LORNE SCULPTURE BIENNALE
Until April 2
I'm wary about the concept of sculpture by the sea, associating it with watered-down ideas and insipid art. The 6th Lorne Sculpture Biennale, which opened last weekend, refutes my prejudices in so many ways.
Curator Lara Nicholls (who grew up in Lorne and is also the National Gallery of Australia's curator of 19th century Australian art) has created an exhibition that balances artistic integrity with a lightness of spirit; that asks serious questions about humanity's exploitation and destruction of the environment, but never allows thematic considerations to overwhelm the art.
Not every piece in the biennale satisfies, but overall, Nicholls' thoughtful selection and location of works re-envisages the possibilities of public outdoor sculpture. She has organically positioned the work of 41 artists from across the globe; sea, sand, wind and sky act upon the art.
The biennale meanders along the foreshore for some four kilometres, from the mouth of the Erskine River with its enchanting swing bridge, through shady canopies of cypress trees, on to the sharp light of sandy beaches and crashing surf, across rocky shelves, rising through dappled walking tracks all the way to the Lorne pier and Point Grey.
Wandering along this magical, mutable path, with its shifting light and landscape, one encounters sculptures in random fashion, discovering them hidden in the coastal scrub, dangling from tree limbs, loitering in camp sites.
Ephemeral works are among the most inspiring, such as Kerstin Cuming's Meeting self – working with what is , constructed entirely from materials collected from the bush and beach.
Cuming has carved grooves and ridges into the sand to form a large, spiralling labyrinth, delicately decorating it with kelp, grasses and foliage, placing a tall, spindly tree-form at its centre. One walks to the heart of the labyrinth and back – barefoot is best – contemplating the transience of human endeavour and the fragility of the natural world.
Over the fortnight, Cuming's work will dissipate and dissolve, returning to nature. As an expression of the exhibition's themes, it is wonderfully poetic. Nicholls has titled this biennale Landfall , a word that signifies the arrival or sighting of land from the sea, but that also contains more than a hint of doom, suggestive of environmental collapse.
At the mouth of the Erskine River, Shirin Abedinirad's Revision is a beacon to our throw-away culture. Unwanted old televisions are stacked into a pyramid-like shape. With their curved screens covered in reflective film, the televisions mirror the reality around them, inviting a pause from the distorted views that often project into our screen-obsessed lives.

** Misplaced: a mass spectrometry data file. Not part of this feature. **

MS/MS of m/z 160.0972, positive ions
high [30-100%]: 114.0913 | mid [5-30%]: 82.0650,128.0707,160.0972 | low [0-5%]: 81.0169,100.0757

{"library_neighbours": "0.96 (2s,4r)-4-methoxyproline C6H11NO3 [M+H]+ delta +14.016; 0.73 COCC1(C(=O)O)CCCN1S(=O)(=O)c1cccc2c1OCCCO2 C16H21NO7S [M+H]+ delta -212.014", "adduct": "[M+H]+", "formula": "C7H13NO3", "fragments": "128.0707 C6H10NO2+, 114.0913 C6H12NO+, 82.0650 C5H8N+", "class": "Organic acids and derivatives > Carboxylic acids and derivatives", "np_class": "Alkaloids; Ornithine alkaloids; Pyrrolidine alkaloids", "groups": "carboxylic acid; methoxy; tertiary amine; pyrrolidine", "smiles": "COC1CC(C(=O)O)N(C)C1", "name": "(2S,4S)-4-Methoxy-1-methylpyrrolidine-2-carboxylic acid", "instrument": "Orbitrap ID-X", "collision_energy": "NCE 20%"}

The nearby swing bridge is ablaze with Georgina Humphries' exuberantly coloured Tents.to.sea , a billowing patchwork of spiky sails, stitched together from tents discarded after music festivals and concerts. (Humphries won the emerging artist award).
On the opposite bank of the river, Ritchie Ares Doña has also transformed waste into art; High density polyethylene cocoon is a series of rivetingly beautiful cocoon-shapes suspended, lantern-like, from a conifer. The cocoons are made from strips of plastic milk cartons, woven into form using a traditional Filipino technique called Puso.
Sea, sand, wind and sky act upon the art
Swinging in far more unsettling fashion is Stephanie Karavasilis' sinisterly alluring Vestiges – a forest of dried kelp ribbons hanging from trees, lettered with fragments of historical texts about early European contact with the local Indigenous communities, testament to a threatened culture and people.
Some of the sculptures seemed tangential to the theme, such as Flaccid civic monument (after Claes) – a sight-gag involving a drooping obelisk, by MONUMENTAL (Michael Needham and Jason Waterhouse).
The optical play of Marcus Tatton's The Equation is ultimately more provocative – the charming silhouette of a house and tree built out of stacked firewood, complete with campfire, alludes to the plundering of limited resources for our creature comforts.
The winner of the biennale's non-acquisitive $20,000 prize, Margaret Worth's four-metre high Vajrasana meditation , takes its shape and name from a yoga kneeling pose. It faces the sea with its deeply curved corten base (representative of the knees) and is topped by a grid of shimmering squares that flicker in the wind, giving form to air.
On a nearby stretch of sand, Matthew Harding's beguiling Landbridge curls like a lemon peel, an inherently unstable twist of bridge made from reclaimed pier posts. It represents the landmass that once connected what we now call Victoria and Tasmania.
The work marks Harding's fourth inclusion in the Lorne Sculpture Biennale, and sadly his last. The Trentham artist ended his life on February 22. His studio assistants put the finishing touches to Landbridge . It now stands as a poignant reminder of a gifted sculptor who gave all for his art .